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AQA Physics PHYA5 - Thursday 18th June 2015 [Exam Discussion Thread] Watch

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    (Original post by Lau14)
    Yeah it's not the easiest to get your head around sometimes!Magnitude is just a logarithmic scale, although I guess not the nicest one!
    Do you have any tips for remembering the absorption spectra for stellar classes? I've no clue tbh. All I know is that the Balmer lines are prominent in O, B and A.

    I've otherwise remembered the colour and temperature differences.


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    (Original post by CD223)
    Do you have any tips for remembering the absorption spectra for stellar classes? I've no clue tbh. All I know is that the Balmer lines are prominent in O, B and A.

    I've otherwise remembered the colour and temperature differences.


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    No sorry, I just memorise them the boring way :/ That is the hardest column though, at least colour and temperature have a bit of a pattern/follow on from each other nicely.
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    (Original post by Lau14)
    No sorry, I just memorise them the boring way :/ That is the hardest column though, at least colour and temperature have a bit of a pattern/follow on from each other nicely.
    Yeah:

    From memory I fall down from A onwards.

    O is H, H+ and He
    B is H (Balmer), He
    A is H (strongest), ionised metals
    F is Ionised Metals (Fe+, Ca+)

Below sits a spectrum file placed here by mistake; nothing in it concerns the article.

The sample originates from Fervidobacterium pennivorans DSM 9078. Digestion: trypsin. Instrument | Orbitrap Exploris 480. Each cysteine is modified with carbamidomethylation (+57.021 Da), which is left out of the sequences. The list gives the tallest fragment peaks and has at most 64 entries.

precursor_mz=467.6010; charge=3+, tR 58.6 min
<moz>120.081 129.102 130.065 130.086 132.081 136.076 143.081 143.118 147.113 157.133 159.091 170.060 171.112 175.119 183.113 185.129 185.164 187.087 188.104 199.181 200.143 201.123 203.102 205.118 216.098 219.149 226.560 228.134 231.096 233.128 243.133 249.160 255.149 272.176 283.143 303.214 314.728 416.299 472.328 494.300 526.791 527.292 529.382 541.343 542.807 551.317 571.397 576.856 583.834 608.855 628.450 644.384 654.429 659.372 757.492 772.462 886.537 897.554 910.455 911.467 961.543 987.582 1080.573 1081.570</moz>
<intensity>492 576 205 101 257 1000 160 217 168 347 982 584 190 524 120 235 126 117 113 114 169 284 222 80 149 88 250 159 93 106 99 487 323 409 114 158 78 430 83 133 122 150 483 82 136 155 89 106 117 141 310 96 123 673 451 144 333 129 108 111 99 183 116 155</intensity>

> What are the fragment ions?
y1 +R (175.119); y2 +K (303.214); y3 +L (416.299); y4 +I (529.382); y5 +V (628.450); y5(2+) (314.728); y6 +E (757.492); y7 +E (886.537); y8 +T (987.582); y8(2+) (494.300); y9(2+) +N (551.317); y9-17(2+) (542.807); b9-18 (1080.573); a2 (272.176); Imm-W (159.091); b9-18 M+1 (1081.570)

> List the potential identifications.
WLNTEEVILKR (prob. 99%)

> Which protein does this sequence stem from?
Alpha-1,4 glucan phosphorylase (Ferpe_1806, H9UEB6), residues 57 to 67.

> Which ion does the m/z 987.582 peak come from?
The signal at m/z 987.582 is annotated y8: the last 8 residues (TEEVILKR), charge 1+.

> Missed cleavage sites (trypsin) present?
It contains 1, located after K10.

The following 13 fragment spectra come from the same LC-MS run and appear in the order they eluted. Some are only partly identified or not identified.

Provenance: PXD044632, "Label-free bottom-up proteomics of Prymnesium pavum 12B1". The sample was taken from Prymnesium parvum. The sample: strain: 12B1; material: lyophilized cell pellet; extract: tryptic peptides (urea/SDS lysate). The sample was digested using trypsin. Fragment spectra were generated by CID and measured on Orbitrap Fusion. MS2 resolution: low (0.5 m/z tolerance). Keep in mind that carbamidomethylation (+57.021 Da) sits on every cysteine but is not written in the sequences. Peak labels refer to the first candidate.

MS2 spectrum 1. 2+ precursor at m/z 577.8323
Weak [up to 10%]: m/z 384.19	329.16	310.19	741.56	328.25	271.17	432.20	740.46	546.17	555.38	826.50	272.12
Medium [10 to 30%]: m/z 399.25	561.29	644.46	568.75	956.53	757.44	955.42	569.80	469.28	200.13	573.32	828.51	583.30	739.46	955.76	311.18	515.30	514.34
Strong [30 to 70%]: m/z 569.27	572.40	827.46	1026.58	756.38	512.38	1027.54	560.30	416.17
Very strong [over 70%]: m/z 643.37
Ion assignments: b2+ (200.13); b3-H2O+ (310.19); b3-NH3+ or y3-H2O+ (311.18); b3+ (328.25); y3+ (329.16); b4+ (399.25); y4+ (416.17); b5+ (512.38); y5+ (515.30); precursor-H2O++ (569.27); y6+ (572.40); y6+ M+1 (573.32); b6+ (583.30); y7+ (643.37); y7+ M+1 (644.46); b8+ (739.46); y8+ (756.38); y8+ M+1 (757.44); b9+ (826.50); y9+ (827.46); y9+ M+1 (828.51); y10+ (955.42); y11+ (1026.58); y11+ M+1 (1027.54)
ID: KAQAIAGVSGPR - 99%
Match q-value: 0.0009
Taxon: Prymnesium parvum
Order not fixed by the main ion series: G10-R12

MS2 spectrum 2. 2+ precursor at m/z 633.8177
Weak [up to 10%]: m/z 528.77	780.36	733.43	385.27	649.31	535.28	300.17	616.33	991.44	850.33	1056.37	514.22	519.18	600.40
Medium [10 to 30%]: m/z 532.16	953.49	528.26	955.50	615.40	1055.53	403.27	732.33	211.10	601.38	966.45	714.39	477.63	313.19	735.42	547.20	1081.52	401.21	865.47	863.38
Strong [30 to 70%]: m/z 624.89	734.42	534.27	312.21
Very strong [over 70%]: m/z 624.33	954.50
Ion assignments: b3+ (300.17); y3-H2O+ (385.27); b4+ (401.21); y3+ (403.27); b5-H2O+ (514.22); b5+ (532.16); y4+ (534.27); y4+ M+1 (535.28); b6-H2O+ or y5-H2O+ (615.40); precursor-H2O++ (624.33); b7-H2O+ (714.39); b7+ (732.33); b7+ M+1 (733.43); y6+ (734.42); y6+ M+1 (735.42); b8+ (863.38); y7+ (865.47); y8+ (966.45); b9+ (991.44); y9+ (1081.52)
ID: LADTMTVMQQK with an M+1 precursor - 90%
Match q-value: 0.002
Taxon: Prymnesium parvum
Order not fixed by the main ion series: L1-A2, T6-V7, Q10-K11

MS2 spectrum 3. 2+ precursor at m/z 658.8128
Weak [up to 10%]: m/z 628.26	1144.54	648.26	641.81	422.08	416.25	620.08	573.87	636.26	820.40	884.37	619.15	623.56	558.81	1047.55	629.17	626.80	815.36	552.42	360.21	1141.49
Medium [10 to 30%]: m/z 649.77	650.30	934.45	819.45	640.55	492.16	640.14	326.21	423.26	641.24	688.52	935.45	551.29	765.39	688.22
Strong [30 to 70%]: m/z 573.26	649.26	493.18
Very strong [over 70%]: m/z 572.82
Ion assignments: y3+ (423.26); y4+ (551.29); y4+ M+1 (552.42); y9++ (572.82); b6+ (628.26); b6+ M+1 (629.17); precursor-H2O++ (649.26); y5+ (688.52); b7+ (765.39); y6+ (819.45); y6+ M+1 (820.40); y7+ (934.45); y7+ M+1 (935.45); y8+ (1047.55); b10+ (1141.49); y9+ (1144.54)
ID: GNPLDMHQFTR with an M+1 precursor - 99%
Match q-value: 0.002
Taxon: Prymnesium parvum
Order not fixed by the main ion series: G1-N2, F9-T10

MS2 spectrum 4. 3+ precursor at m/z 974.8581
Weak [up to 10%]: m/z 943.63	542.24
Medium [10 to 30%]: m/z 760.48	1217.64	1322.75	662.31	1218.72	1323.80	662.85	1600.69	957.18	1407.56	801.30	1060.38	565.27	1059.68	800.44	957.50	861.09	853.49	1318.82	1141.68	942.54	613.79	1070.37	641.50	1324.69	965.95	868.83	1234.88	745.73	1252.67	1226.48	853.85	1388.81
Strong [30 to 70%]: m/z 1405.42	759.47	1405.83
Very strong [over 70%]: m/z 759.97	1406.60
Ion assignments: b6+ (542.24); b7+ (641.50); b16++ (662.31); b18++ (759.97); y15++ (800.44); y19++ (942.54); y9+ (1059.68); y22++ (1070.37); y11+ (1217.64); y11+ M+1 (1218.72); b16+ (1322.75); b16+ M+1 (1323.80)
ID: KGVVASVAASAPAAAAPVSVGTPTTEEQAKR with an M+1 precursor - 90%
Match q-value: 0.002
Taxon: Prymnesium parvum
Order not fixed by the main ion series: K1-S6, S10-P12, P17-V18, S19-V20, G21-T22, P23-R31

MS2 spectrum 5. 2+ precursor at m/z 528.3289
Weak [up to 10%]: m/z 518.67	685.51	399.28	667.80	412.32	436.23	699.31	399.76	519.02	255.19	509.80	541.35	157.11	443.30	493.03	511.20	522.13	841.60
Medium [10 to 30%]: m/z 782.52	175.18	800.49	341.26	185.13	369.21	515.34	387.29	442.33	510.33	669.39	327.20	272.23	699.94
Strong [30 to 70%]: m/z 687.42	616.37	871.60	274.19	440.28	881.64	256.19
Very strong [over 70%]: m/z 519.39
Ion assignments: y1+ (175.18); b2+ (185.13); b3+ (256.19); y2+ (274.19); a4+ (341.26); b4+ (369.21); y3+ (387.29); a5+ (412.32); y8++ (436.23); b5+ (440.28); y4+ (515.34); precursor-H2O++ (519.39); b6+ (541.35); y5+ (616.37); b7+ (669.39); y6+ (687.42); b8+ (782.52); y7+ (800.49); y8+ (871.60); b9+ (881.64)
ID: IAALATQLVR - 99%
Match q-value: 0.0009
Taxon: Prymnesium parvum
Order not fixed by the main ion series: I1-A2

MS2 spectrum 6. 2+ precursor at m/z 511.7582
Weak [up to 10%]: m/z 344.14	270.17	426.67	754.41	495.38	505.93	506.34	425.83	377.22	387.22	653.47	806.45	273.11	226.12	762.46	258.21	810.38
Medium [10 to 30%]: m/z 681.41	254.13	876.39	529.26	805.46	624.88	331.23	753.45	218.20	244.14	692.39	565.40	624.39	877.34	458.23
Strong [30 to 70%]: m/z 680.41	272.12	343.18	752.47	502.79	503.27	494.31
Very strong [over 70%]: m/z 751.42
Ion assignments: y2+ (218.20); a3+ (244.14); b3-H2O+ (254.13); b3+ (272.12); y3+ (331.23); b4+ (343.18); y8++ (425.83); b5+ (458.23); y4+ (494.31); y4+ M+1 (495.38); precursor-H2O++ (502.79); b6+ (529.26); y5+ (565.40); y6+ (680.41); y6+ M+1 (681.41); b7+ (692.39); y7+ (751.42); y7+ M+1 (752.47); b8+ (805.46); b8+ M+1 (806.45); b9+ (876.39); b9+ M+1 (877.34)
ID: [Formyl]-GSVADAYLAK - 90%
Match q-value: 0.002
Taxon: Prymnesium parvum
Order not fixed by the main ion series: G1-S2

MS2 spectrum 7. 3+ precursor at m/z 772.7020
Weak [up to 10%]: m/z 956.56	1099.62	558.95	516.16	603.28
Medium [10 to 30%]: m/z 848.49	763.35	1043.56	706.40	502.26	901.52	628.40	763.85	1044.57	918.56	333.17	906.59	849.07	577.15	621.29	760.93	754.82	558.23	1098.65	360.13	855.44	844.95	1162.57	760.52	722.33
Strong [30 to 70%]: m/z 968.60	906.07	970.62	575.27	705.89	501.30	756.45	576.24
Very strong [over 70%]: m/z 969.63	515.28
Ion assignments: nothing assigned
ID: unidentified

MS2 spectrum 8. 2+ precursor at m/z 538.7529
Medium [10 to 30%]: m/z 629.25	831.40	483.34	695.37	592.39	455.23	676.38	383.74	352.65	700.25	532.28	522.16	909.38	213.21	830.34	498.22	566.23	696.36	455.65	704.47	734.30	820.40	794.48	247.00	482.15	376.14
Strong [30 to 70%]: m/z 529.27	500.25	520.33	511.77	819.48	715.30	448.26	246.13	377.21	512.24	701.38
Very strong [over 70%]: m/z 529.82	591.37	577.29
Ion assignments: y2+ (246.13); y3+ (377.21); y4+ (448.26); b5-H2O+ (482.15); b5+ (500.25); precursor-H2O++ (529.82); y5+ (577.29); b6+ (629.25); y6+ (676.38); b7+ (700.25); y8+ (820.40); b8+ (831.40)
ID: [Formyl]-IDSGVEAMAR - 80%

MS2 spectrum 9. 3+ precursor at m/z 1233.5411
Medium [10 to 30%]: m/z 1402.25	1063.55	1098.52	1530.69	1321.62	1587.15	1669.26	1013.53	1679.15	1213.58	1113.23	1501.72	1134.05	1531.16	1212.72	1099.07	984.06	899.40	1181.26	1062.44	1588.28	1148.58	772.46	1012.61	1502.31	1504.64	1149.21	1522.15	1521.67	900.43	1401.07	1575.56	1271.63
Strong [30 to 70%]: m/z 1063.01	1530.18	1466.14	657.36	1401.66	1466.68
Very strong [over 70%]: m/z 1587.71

G is Ionised and Neutral Metals
    K is Neutral atoms, TiO

    (I just had to look up F, G and K lol)

    Is K the only type of star with "molecular bands"?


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    (Original post by CD223)
    Yeah:

    From memory I fall down from A onwards.

    O is H, H+ and He
    B is H (Balmer), He
    A is H (strongest), ionised metals
    F is Ionised Metals (Fe+, Ca+)
    G is Ionised and Neutral Metals
    K is Neutral atoms, TiO

    (I just had to look up F, G and K lol)

    Is K the only type of star with "molecular bands"?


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    Yeah I struggle with the middle mostly, I can remember the bottom a bit

    Can't say I've heard that term before?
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    (Original post by Lau14)
    Yeah I struggle with the middle mostly, I can remember the bottom a bit

    Can't say I've heard that term before?
    Just realised I missed out M. How on earth am I going to pass this exam.

    It was in a past paper I did on the HR diagram where you had to indicate a point on the diagram that would be likely to have molecular bands - it was actually an M class star, sorry for the confusion - I presume due to the prominence of the molecule of TiO.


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    (Original post by CD223)
    Just realised I missed out M. How on earth am I going to pass this exam.